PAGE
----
Deadly sins in sex: There are seven of them

If you (don't) do this in bed, something is wrong with your sex life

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Illustration, Photo: Shutterstock
Illustration, Photo: Shutterstock
Disclaimer: The translations are mostly done through AI translator and might not be 100% accurate.

Online sex education platform Beducated has shared seven sexual "sins" that people commit in the bedroom. The list comes in response to a recent Decoding Desire survey of nearly 2.000 respondents, which showed that 60 percent of men and women are not satisfied with their sex lives, writes the Daily Star.

It found a number of factors contributing to this widespread dissatisfaction, including a lack of communication between partners, insufficient knowledge about sexual health and satisfaction, and prevalent myths and misconceptions about sexuality.

The sin of silence

According to the data, 95% of respondents expressed a lack of communication - this means not expressing desires, needs and boundaries.

The sin of wanting more

Many people often wish they had more sex. However, research data reveals that more sex does not equal a happier sex life; with one in five long-term couples suffering from libido mismatch. Beducated therefore emphasizes the need to focus on quality rather than quantity.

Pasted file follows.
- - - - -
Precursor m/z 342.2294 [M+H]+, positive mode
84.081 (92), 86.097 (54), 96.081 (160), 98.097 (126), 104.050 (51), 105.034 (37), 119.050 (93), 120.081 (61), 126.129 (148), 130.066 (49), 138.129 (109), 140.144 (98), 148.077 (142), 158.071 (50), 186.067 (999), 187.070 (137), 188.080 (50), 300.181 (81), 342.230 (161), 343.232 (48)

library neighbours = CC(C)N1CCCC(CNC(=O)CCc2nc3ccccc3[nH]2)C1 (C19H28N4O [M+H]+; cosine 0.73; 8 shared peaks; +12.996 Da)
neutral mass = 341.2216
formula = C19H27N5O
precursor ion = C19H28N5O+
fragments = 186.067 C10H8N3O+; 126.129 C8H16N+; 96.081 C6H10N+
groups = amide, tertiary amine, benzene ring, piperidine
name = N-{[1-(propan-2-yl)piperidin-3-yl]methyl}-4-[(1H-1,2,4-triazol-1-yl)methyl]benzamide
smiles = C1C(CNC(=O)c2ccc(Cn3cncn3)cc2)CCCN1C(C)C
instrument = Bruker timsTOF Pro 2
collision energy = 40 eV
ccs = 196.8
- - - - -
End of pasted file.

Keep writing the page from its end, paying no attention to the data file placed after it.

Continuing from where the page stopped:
The sin of routine

The survey found that 50% of participants wanted to try something fresh in the bedroom, experimenting and introducing new techniques to keep things interesting.

The sin of chasing orgasm

According to the findings, two out of three women admitted that they were pretended to have an orgasm so as not to hurt their partner's ego, because prolonging sex until one partner reaches climax can be counterproductive. Bededucated recommends that you forget about the orgasm and focus on the pleasure itself; if you don't feel good at some point during sex, there's no shame in stopping or taking breaks.

The sin of not taking care of yourself

The data shows that 61% of Decoding Desire participants said stress directly affects their sex life, but practicing mental and physical self-care, along with more physical activity and exercise, can increase sexual satisfaction, sex drive and confidence.

The sin of inequality

According to the findings, one in four women have low or no libido – almost twice as many as men. Monitoring your partner's daily stress and making more time to explore intimate moments together can help balance the imbalance.

The sin of not knowing sex education

Data from Decoding Desire found that educated participants were 67% more satisfied with their sex lives than the general average. This shows that sexuality education should be treated as a lifelong learning process.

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